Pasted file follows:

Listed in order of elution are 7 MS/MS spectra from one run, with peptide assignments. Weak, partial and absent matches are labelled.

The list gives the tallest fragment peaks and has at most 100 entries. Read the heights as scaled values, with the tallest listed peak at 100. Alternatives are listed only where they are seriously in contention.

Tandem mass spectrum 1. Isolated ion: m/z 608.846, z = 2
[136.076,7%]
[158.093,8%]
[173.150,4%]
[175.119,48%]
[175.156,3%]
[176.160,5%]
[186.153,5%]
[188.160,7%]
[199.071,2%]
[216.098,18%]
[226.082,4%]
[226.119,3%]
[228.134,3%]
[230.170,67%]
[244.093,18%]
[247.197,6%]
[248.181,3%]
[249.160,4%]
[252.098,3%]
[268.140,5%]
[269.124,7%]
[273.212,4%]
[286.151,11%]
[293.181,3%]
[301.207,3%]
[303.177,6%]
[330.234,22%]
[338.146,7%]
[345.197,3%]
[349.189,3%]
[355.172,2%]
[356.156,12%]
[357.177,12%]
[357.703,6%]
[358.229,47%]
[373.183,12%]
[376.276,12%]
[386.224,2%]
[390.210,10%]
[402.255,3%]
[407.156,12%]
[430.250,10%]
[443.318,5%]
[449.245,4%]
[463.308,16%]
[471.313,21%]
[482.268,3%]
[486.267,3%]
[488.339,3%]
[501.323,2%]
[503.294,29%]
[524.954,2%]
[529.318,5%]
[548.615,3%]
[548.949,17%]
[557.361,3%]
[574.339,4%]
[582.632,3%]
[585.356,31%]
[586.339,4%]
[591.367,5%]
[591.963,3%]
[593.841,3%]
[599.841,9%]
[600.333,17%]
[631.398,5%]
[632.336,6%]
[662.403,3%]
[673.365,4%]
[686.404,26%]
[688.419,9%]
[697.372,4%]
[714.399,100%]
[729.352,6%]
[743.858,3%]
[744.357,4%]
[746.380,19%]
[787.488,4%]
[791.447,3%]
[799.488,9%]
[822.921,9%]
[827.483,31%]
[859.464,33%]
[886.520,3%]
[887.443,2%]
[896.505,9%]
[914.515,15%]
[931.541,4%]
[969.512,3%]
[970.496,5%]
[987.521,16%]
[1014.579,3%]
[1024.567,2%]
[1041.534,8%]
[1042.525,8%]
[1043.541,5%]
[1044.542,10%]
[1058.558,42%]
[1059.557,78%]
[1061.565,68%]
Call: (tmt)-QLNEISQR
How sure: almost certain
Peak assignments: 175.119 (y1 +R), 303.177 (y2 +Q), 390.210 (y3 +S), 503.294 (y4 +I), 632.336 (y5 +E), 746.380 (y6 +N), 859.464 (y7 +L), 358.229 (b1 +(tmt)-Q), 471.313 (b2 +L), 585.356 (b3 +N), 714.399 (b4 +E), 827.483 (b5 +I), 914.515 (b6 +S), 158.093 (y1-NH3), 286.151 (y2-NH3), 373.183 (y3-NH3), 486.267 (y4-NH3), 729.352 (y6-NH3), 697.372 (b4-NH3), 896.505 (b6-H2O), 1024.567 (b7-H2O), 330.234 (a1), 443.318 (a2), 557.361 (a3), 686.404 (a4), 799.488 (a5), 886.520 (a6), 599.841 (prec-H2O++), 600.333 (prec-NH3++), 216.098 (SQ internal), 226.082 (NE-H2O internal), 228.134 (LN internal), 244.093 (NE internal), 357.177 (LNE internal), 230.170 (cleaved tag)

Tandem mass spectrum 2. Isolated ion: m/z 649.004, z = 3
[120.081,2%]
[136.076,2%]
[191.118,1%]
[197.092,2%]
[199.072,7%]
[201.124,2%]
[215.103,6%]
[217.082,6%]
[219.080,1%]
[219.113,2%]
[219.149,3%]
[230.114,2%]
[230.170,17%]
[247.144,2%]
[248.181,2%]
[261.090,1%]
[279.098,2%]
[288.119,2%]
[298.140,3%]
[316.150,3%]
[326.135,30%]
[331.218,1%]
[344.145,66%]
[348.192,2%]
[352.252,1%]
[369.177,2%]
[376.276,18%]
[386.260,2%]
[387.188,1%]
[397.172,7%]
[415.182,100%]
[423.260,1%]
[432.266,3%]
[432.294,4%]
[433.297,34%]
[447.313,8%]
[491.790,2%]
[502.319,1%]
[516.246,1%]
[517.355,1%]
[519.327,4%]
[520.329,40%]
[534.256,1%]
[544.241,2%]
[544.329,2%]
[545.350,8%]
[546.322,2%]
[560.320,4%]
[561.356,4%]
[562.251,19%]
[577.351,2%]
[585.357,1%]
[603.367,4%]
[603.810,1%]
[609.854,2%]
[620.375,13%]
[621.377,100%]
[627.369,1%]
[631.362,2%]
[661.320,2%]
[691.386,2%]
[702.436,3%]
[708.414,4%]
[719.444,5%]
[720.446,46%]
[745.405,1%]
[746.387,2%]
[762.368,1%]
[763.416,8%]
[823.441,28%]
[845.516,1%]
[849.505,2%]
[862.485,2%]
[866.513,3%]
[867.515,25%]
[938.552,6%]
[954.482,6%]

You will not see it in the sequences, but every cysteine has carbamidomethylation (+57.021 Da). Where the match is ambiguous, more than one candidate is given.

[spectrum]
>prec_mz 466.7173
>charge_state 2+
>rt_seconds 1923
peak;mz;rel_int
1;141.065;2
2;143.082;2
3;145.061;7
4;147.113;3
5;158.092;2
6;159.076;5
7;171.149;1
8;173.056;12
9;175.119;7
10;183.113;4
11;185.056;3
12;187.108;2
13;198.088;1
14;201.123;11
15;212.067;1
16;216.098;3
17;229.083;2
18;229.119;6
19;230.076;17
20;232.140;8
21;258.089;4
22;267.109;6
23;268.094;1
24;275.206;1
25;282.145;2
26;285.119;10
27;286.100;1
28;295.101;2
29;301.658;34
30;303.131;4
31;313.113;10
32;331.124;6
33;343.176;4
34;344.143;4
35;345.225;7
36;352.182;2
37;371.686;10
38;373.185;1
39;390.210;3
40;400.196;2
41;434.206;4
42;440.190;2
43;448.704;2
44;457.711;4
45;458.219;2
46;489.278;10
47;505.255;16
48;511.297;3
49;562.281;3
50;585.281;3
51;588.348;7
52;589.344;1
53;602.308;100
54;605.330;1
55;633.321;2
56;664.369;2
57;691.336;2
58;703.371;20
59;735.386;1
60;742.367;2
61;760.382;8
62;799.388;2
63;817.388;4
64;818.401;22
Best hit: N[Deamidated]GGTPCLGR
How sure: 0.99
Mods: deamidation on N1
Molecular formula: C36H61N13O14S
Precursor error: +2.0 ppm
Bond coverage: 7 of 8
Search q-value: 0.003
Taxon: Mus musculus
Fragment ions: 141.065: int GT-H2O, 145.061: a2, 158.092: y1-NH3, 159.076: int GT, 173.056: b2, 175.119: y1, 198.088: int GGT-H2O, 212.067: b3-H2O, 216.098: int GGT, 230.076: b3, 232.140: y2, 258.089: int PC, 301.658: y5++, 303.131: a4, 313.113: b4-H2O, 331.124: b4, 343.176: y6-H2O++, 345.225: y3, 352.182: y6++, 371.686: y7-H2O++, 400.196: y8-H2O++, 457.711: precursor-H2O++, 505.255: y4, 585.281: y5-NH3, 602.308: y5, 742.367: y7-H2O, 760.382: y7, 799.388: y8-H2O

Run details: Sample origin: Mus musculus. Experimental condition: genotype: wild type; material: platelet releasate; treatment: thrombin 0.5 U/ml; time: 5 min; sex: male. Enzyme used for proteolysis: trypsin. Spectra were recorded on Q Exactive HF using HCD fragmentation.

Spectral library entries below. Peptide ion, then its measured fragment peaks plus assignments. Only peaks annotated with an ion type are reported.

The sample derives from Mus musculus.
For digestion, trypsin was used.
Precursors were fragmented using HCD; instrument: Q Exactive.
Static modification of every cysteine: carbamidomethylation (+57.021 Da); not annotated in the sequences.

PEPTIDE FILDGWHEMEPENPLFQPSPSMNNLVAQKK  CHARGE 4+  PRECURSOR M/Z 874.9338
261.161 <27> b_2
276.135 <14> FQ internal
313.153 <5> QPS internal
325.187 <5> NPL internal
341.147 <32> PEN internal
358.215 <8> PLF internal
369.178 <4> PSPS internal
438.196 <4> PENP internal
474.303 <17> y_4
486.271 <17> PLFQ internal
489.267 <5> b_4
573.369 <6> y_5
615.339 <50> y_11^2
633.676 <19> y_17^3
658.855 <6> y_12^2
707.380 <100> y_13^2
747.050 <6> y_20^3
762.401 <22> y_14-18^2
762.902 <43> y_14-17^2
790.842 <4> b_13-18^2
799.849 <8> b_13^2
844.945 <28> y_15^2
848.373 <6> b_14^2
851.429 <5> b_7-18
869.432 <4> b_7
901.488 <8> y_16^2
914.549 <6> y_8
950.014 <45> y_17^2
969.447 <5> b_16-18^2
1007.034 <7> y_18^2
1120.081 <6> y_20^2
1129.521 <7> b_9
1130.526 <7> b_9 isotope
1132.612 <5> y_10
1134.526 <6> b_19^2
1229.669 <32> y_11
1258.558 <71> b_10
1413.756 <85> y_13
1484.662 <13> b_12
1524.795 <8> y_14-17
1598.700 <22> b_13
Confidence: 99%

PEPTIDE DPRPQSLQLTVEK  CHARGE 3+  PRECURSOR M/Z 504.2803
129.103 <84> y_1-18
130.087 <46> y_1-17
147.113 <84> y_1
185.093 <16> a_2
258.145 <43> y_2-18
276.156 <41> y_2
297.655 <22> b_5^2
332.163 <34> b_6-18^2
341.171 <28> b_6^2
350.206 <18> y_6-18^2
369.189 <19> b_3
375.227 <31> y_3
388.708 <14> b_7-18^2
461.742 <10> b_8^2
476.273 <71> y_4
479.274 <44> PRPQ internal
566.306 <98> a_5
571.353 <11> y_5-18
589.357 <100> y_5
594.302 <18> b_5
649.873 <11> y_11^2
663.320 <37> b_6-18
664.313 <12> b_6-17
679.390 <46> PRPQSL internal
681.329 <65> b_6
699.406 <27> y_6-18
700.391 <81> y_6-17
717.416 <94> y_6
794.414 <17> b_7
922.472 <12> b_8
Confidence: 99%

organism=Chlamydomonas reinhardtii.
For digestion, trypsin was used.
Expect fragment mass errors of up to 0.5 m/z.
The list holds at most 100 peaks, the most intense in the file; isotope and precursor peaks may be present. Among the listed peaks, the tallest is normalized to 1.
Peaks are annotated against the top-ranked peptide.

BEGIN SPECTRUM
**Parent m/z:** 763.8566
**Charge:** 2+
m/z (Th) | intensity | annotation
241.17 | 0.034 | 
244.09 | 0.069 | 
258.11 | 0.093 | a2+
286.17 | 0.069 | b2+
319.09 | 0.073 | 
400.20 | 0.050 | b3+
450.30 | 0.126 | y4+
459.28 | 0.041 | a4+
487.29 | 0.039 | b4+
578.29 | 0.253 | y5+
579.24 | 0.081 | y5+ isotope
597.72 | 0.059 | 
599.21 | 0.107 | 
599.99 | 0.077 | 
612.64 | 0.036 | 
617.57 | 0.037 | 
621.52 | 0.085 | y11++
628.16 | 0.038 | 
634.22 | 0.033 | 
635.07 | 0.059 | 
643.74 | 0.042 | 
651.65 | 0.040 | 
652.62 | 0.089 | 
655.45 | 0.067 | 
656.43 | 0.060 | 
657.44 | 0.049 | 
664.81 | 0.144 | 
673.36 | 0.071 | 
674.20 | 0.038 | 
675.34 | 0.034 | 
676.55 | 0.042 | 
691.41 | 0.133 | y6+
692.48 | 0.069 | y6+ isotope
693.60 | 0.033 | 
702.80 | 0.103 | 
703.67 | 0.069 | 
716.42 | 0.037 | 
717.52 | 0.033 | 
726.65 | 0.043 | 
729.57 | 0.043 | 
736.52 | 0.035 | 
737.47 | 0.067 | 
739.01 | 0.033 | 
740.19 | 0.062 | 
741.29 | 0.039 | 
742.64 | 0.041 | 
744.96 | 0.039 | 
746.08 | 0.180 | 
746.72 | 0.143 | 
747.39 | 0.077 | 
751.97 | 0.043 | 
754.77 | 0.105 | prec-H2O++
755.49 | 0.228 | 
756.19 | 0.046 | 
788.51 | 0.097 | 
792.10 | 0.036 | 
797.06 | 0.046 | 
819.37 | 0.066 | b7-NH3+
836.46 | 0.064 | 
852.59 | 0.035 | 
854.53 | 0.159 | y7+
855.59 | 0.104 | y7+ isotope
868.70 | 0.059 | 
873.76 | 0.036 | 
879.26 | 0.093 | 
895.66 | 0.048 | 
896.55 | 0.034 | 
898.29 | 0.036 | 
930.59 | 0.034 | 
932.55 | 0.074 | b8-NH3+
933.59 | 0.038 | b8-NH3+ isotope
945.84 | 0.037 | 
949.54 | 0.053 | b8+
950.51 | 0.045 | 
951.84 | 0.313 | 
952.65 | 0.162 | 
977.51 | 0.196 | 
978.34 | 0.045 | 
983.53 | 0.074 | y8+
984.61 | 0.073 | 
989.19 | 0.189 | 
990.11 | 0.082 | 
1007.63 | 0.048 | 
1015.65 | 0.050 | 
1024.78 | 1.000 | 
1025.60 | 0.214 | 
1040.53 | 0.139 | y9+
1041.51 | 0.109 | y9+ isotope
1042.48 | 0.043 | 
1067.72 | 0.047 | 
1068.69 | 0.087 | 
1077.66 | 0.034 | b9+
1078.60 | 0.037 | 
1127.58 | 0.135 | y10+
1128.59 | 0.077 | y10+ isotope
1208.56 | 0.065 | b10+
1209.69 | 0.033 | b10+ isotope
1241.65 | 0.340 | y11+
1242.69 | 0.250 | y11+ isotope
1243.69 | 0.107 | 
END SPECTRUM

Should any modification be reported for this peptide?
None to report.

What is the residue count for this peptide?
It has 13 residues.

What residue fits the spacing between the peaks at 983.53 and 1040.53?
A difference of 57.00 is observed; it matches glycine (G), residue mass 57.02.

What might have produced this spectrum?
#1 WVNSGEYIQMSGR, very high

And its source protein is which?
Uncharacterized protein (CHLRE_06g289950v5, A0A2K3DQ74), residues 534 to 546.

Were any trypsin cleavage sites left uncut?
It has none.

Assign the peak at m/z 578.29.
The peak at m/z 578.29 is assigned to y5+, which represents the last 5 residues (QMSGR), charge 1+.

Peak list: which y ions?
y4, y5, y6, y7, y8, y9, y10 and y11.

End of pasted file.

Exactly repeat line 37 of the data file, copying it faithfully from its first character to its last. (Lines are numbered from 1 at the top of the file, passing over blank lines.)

[357.703,6%]